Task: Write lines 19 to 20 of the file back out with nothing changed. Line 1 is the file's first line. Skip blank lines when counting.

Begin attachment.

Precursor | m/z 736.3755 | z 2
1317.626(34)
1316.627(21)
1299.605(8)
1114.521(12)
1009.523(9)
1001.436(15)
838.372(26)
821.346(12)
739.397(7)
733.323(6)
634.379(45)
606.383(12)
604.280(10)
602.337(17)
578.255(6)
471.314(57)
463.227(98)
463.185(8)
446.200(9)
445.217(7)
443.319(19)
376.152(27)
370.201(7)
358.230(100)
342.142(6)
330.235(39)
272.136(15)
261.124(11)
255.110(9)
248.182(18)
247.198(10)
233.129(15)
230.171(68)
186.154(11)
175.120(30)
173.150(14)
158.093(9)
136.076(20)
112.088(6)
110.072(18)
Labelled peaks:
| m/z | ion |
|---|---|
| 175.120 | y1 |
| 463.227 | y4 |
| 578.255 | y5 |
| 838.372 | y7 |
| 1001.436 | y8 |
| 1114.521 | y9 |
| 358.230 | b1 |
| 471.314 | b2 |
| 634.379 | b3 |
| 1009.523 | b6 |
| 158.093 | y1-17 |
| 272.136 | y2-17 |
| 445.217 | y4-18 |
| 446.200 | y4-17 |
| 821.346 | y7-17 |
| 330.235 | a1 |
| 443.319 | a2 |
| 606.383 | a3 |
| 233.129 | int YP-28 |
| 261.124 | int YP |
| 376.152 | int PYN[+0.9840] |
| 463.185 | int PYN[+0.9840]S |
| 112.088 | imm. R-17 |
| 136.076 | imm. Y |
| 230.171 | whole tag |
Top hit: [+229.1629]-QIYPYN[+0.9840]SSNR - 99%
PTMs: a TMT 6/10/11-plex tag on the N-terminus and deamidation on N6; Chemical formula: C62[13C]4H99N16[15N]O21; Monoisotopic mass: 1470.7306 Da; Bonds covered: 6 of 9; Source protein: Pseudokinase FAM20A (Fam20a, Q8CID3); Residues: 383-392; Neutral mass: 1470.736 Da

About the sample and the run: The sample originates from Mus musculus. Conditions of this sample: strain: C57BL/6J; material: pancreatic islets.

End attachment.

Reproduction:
463.185(8)
446.200(9)